- The Washington Times - Monday, March 4, 2002

CAIRO Terrorists are still active in Afghanistan and have sleeper cells in the United States waiting to strike out, President Hosni Mubarak said in an interview in which he called for extreme vigilance and close international cooperation against the scourge.
Mr. Mubarak also said that the voyage of the Karine A, seized in January in the Red Sea with a shipload of missiles and other sophisticated weapons, was the third such attempt to deliver arms to the Palestinians, and that more may follow.
Speaking ahead of his visit to Washington for talks with President Bush tomorrow, the Egyptian president also told The Washington Times that any U.S. attack on Iraq that kills innocent civilians would inflame festering anti-American feelings among the Arab public.
Mr. Mubarak, on his first visit to Washington since September 11, said the Afghan-based extremists blamed for the attacks on the Pentagon and the World Trade Center were also behind more than a decade of terror in Egypt, including a 1997 attack that killed 58 foreign tourists at Luxor.
"We have given the Americans since September 11 a great deal of help, but this is not declared. Intelligence help, names, other things which I don't want to be put into the paper," Mr. Mubarak said last week at his presidential palace.
"You have several [terror] organizations in the United States. Now they are all sleeping, keeping very quiet as if they are very innocent, until they feel there is some freedom. Then they are going to attack," he said with a sharp clap of his hands.
Mr. Mubarak, who first called in 1986 for an international conference on fighting terrorism and has warned the world to pay closer attention to the problem on dozens of occasions since then, has acted sternly to subdue the threat in his own country.
"We were being criticized by the whole world" for deciding to try accused terrorists before military courts, the president said with an air of vindication now that Mr. Bush has proposed doing the same thing.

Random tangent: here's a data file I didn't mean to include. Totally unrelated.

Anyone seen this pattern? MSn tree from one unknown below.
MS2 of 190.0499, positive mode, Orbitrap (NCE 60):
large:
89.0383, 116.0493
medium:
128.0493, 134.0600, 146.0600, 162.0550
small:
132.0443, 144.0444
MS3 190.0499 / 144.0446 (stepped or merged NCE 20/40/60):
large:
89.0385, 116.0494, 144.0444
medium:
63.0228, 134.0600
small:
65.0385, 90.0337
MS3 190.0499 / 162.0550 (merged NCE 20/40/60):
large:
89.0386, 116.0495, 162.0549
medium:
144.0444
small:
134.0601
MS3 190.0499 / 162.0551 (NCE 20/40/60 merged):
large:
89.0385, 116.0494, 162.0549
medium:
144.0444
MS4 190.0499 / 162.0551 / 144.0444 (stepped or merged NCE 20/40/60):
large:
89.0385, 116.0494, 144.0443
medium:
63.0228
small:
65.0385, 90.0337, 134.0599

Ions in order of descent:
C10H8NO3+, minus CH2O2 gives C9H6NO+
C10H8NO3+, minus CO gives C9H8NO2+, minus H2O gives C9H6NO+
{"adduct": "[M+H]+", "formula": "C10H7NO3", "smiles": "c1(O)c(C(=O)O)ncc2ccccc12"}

But he warned "the Afghanistan problem did not come to an end" with the defeat of the Taliban. "It needs a lot of work, a lot of cooperation. These people are very dangerous, and you have to watch them, even in the United States."
Asked about rising violence between Israel and the Palestinians, Mr. Mubarak held out little hope for an early solution as long as Ariel Sharon remains prime minister of Israel, and he cast doubt on the Israeli's willingness to withdraw from East Jerusalem as called for in a peace initiative from Crown Prince Abdullah of Saudi Arabia.
"The period with Sharon has been the most terrible violence since the peace process started … in 1977," he said. "We have never seen such violence and killing and using arms. I am afraid of more escalation."
Referring to Israel's seizure of the Karine A with 50 tons of weapons on Jan. 3, he said, "That is ship number three. There will be maybe number four, number five, you never know. … One of the ships threw so many containers in the sea. We found two containers filled with anti-tank missiles."
Mr. Mubarak offered no further details, but an aide said later that the containers of missiles were discovered in the Nile Delta.
The president, who consulted closely with other regional leaders before coming to Washington, also took credit for persuading Palestinian leader Yasser Arafat to arrest the suspected killers of Israeli Tourism Minister Rehavam Zeevi on Feb. 21.
"We are making the maximum effort with Mr. Arafat. When I met the defense minister of Israel, he told me they should arrest some people. We pressed on Arafat. He arrested them," Mr. Mubarak said.
Mr. Mubarak criticized the Israelis, however, for breaking a promise to release the Palestinian leader from his confinement in Ramallah in return. That siege is "making Arafat have much more popularity. He is winning, and the Israelis are losing. Sharon cannot understand this."
While most Arab governments enjoy "very good" relations with the United States, public attitudes toward America in the region are being soured by a perception that the Palestinian people are suffering injustice, Mr. Mubarak said.
He acknowledged that "the leadership on both sides is responsible" for the violence, but said the Arab people sympathize with the Palestinians "because the Israelis are using the war gear against them. Planes, the F-16s, helicopters, tanks the people see everything on television."
At a recent meeting he held in Cairo with 600 religious leaders, "all of their questions were concentrated on Palestine and the behavior of the Israelis. Not a single question on Afghanistan," he said.
Those feelings will grow even stronger if the United States attacks Iraq in a way that kills innocent civilians without first offering proof of that country's involvement in terrorism, he said.
"We have to be very careful there very, very careful. Unless the people know definitely there is something real there, I am afraid from the public opinion," he said, noting that satellite television has given people far more sources of information than in the past.
"We have to keep this in mind when we take any decision."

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